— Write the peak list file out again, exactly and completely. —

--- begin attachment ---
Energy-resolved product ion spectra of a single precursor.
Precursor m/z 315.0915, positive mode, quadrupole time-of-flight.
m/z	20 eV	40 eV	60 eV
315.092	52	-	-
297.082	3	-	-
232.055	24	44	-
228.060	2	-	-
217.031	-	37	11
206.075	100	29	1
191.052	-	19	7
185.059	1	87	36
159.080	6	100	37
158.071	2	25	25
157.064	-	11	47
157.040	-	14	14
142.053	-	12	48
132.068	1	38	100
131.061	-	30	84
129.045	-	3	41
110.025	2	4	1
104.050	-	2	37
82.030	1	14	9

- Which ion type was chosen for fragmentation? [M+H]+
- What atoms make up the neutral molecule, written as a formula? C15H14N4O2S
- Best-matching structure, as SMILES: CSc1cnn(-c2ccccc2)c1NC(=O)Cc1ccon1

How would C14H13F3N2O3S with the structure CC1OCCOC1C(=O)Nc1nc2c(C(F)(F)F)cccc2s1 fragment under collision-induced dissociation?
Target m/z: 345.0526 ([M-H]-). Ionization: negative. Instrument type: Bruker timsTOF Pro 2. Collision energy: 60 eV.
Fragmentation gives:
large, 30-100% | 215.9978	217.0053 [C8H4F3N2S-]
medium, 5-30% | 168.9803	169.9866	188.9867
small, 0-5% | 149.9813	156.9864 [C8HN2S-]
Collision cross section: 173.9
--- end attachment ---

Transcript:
Energy-resolved product ion spectra of a single precursor.
Precursor m/z 315.0915, positive mode, quadrupole time-of-flight.
m/z	20 eV	40 eV	60 eV
315.092	52	-	-
297.082	3	-	-
232.055	24	44	-
228.060	2	-	-
217.031	-	37	11
206.075	100	29	1
191.052	-	19	7
185.059	1	87	36
159.080	6	100	37
158.071	2	25	25
157.064	-	11	47
157.040	-	14	14
142.053	-	12	48
132.068	1	38	100
131.061	-	30	84
129.045	-	3	41
110.025	2	4	1
104.050	-	2	37
82.030	1	14	9

- Which ion type was chosen for fragmentation? [M+H]+
- What atoms make up the neutral molecule, written as a formula? C15H14N4O2S
- Best-matching structure, as SMILES: CSc1cnn(-c2ccccc2)c1NC(=O)Cc1ccon1

How would C14H13F3N2O3S with the structure CC1OCCOC1C(=O)Nc1nc2c(C(F)(F)F)cccc2s1 fragment under collision-induced dissociation?
Target m/z: 345.0526 ([M-H]-). Ionization: negative. Instrument type: Bruker timsTOF Pro 2. Collision energy: 60 eV.
Fragmentation gives:
large, 30-100% | 215.9978	217.0053 [C8H4F3N2S-]
medium, 5-30% | 168.9803	169.9866	188.9867
small, 0-5% | 149.9813	156.9864 [C8HN2S-]
Collision cross section: 173.9